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Should computer games adapt to the way you play?

jtogel (840879) writes | more than 4 years ago

Games 1

jtogel writes "Many games use "rubberbanding" to adapt to your skill level, making the game harder if you're a better player and vice versa. Just think of Mario Kart and the blatantly obvious ways it punishes you if you drive too well by giving the people who are hopelessly behind super-weapons to smack you with. It's also very common to just increase the skill of the NPCs as you get better — see e.g. Oblivion. In my research group, we are working on slightly more sophisticated ways to adapt the game to you, including generating new level elements based on your playing style.

Now, the question is: is this a good thing at all? Some people would claim that adapting the game to you just rewards mediocrity (you don't get rewarded for playing well). Others would say that it restricts the freedom of expression of the game designer. But still, game players have very different skill levels and skill sets when they come to a game, and we would like to cater to them all. And if you don't see playing skill as one-dimensional, maybe it's possible to do meaningful adaptation? What sort of game adaptation would you like to see? I'm very interested in your feedback here..."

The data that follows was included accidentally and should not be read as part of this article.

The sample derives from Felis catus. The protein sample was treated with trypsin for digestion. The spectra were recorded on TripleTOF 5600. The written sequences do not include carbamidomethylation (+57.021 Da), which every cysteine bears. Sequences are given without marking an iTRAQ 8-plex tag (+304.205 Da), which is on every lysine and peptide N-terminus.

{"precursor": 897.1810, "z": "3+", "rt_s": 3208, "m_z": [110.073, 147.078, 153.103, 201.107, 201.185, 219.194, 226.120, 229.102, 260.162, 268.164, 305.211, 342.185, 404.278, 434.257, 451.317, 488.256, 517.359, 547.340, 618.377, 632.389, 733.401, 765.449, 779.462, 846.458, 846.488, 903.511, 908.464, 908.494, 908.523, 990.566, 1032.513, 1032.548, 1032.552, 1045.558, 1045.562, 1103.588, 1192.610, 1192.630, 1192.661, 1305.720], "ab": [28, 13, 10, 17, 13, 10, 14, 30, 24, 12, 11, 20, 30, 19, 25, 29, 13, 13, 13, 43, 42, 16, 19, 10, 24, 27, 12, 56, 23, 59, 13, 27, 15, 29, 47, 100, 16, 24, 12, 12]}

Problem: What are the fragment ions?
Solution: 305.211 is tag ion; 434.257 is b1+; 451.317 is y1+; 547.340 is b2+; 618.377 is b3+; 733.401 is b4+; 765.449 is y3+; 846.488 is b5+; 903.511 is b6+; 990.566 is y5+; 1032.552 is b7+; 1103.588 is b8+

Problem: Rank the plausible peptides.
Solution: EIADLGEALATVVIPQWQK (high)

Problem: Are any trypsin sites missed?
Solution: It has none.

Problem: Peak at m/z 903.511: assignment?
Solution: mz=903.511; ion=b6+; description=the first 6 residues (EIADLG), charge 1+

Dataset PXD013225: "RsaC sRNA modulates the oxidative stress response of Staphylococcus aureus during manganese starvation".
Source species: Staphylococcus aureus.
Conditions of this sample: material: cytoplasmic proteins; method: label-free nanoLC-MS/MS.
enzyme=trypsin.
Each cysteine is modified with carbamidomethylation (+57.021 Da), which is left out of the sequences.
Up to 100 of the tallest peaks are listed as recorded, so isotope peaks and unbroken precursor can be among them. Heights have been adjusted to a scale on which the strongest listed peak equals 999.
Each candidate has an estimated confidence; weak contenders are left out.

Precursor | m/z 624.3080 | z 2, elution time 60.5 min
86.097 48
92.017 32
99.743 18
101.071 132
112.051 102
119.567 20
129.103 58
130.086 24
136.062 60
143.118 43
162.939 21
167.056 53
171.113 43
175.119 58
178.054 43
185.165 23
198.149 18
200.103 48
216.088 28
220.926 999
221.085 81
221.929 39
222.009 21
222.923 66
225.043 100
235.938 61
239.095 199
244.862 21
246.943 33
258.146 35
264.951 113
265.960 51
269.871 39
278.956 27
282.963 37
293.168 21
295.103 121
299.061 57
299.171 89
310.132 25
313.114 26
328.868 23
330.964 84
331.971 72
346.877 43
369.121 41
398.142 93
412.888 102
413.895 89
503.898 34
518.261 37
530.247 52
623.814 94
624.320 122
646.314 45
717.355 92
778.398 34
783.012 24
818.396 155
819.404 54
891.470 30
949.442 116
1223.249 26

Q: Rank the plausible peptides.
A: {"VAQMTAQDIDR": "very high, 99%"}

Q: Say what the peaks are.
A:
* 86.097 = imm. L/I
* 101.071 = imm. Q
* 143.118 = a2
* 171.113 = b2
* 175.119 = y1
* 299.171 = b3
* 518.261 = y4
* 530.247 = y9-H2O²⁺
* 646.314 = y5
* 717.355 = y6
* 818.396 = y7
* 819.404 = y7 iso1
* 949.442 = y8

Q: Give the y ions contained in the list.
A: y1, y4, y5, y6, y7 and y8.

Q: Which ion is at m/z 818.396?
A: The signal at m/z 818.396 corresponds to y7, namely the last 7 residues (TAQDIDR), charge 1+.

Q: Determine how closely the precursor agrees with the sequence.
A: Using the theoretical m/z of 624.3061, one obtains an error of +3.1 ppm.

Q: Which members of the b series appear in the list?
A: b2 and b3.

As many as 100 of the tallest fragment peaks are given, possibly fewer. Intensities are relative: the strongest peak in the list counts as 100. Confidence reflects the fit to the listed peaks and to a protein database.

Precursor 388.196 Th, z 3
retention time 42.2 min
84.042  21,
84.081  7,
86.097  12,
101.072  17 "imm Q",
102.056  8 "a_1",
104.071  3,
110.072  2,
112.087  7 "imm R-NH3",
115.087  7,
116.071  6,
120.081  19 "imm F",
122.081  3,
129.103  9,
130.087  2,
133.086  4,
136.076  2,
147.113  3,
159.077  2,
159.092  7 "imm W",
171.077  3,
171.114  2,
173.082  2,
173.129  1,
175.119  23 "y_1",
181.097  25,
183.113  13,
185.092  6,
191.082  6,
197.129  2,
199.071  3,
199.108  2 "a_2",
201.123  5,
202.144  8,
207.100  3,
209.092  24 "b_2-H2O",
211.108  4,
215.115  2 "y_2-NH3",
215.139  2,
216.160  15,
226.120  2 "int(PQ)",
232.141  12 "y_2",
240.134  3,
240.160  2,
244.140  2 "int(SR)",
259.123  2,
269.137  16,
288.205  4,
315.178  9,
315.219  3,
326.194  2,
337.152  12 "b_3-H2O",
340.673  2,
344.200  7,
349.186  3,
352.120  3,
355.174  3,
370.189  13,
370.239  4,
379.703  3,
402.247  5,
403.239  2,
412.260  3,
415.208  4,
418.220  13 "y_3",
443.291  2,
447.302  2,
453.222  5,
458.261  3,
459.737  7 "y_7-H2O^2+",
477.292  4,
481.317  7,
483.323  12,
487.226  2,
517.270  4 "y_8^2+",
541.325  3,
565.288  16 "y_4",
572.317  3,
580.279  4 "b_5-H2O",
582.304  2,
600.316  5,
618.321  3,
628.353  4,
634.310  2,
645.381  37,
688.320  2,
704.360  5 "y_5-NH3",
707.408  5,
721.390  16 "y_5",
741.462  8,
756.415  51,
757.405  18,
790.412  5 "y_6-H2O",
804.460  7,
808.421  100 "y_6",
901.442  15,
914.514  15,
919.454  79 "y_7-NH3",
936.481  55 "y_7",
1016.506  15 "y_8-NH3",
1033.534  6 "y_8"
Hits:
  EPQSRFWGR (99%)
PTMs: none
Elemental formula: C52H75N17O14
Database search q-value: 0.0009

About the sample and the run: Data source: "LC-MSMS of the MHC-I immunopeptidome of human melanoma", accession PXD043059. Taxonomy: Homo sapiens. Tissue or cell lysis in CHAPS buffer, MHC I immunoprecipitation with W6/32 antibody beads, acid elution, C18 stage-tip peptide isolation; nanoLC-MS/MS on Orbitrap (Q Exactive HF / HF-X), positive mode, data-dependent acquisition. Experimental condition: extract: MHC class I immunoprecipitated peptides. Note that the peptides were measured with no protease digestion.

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1 comment

Play is more fun with partners (1)

minstrelmike (1602771) | more than 4 years ago | (#29682131)

The whole point of playing a game is to have fun. If you play regular meatspace games with folks of your same skill level you have much more fun than if the rest of the folks are all a lot better or a lot worse than you. Changing the game to match your skill is why games can continue to be fun even after they've been played out.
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